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Russell Brand and ‘The Chosen’ Star Jonathan Roumie Discuss the Power of Portraying Jesus

Actor and comedian Russell Brand recently interviewed actor Jonathan Roomie, who is best known for playing Jesus Christ in the hit series. The Chosen OnesThere, Roumier spoke about what it means to him to take on the role of Son of God. Brand Local Pageteeth, The BallersRoomie was Brando’s body double, but Roomie’s role as Jesus was The Chosen OnesAnd they talk about how it has affected their relationship with Christ.

The Chosen Ones “‘Jesus Christ’ invigorated the Christian community like no other interpretation of the Gospels,” Brand said, pointing out other actors who have played Jesus including Robert Powell, Willem Dafoe and Jim Caviezel.

Brand also noted how “impossible” it is to play the role of Jesus, especially to capture both his humanity and divinity. He praised Rumi’s performance, noting that there are people, including himself, who can see Jesus’ face when they pray.

When asked about the challenges of taking on the role of Christ, Roumier said it’s natural for humans to want to give their savior a face.

“If we have a relationship with a Creator, and we want a relationship with a Creator, it’s a natural human desire to want to know who that Creator is,” Roumier explained.

“Since Jesus was alive, people have tried to portray Jesus as our Lord and Savior, because it gives us an opportunity to show what and who we base our belief systems on, so I think we need to have a face,” he added, especially in the age of film, television, social media and popular culture.

Roumier, who professes to be a Catholic, also spoke about how he grew closer to Jesus after assuming his role as the Messiah.

“The increase in my own personal practice and prayer life has been a direct result of spending more time with Jesus as the character that I play and represent on the television show,” he said, adding that this wasn’t happening before he took on the role six years ago.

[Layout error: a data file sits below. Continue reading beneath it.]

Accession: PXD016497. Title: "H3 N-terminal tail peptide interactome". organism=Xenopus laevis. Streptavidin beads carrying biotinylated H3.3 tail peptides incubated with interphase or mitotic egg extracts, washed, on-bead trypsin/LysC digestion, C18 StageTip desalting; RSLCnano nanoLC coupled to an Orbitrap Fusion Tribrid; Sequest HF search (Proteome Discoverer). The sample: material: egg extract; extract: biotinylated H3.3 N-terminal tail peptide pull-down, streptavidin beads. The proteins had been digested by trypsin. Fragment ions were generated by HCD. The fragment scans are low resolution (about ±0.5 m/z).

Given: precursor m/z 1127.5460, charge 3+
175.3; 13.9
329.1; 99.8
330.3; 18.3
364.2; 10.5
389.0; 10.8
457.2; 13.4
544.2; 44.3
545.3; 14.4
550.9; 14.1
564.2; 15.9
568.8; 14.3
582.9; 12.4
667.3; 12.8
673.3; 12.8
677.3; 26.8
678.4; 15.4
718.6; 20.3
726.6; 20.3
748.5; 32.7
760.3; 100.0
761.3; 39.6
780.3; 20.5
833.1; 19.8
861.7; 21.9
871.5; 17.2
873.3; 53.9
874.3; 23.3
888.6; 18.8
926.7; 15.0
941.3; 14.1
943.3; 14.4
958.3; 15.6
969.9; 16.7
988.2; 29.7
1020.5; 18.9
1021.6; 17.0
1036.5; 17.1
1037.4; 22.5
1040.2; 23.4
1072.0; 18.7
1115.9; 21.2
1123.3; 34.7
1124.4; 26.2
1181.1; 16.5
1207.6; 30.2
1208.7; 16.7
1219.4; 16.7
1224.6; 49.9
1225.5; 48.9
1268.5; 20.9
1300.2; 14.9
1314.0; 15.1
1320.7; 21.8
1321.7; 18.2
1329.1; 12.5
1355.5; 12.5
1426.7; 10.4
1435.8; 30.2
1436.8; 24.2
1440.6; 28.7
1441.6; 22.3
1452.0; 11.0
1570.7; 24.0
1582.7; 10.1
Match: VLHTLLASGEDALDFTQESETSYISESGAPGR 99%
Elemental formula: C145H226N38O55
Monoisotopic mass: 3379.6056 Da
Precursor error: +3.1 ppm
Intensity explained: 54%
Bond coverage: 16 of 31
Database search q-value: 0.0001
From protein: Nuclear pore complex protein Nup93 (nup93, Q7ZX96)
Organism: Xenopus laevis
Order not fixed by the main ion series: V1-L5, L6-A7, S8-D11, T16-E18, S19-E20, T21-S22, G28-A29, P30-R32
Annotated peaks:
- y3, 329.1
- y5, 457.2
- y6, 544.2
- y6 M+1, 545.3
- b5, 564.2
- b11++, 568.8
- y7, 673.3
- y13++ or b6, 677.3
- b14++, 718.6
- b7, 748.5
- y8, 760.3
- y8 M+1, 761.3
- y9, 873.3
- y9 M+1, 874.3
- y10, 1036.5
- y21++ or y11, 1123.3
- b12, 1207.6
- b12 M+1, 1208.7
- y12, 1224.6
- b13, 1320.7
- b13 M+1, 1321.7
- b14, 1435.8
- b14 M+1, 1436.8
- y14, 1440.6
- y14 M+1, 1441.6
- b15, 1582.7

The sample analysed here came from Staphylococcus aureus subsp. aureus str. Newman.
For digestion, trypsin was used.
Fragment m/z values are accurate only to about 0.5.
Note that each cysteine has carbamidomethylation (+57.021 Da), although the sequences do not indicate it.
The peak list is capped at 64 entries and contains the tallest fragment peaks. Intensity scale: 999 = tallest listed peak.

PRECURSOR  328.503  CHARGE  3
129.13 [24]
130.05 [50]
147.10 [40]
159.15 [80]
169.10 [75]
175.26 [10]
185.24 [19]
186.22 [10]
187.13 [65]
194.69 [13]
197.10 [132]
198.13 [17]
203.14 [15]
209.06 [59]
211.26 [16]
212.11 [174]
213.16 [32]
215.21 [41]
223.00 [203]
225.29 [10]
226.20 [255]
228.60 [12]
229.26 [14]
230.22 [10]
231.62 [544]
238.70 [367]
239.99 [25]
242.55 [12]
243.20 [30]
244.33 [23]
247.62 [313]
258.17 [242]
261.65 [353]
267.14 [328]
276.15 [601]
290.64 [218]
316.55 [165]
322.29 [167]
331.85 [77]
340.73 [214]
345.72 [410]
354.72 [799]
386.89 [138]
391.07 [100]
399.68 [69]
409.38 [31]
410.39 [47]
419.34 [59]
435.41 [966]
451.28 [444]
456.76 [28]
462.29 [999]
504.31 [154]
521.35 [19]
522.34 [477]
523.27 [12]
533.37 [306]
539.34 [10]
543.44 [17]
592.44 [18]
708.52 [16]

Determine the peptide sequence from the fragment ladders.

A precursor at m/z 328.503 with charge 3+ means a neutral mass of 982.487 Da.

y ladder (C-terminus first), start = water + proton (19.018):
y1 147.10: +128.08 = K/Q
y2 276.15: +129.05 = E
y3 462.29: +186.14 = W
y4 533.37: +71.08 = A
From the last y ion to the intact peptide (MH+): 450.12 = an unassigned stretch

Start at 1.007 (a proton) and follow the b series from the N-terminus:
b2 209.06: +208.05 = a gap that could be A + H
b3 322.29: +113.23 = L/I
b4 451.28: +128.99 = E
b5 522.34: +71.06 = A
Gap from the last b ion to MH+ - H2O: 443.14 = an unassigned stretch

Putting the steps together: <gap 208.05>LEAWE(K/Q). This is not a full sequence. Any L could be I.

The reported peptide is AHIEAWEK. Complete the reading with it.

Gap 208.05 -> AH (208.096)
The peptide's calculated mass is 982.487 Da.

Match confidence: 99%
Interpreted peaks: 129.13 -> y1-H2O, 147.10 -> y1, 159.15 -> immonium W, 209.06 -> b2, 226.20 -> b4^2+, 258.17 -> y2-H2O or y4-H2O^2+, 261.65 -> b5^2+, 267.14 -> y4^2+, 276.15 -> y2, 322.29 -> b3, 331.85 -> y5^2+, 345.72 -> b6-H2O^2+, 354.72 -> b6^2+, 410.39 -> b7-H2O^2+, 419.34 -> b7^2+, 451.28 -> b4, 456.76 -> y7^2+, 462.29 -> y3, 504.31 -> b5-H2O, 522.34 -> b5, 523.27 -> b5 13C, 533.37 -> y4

He believes Robert Powell’s depiction of Christ Jesus of Nazareth It had such a traumatic effect on him as a child that he re-enacted the crucifixion.

“I can’t help but see this as a kind of manifest destiny, that God has a plan, whereby I am able to bring the teachings and concepts of faith, the importance of having a relationship with Christ and the necessity of spirituality to a global audience that needs something to hang on to in this very special day and age.”

“My preparation starts with prayer,” he added. “It starts with Mass, with confession, with Communion, and with a kind of spirituality where I cleanse myself so that I can be a greater, cleaner mirror, so to speak. It’s like wiping a dirty mirror and just saying, ‘Okay, God, let me reflect what you want to show the world, the qualities that you want people to feel from the portrayal of Jesus on the show, and let me be a mirror that reflects what you want people to experience.'”

Photo credit: ©Getty Images/Frederick M. Brown/Shane Anthony Sinclair/Stringer

Milton Quintanilla A freelance writer and content creator, he is a contributing writer for CrosswalkHeadlines and the host of the For Your Soul Podcast, a podcast focused on sound doctrine and biblical truth. He holds a Master of Divinity from Alliance Theological Seminary.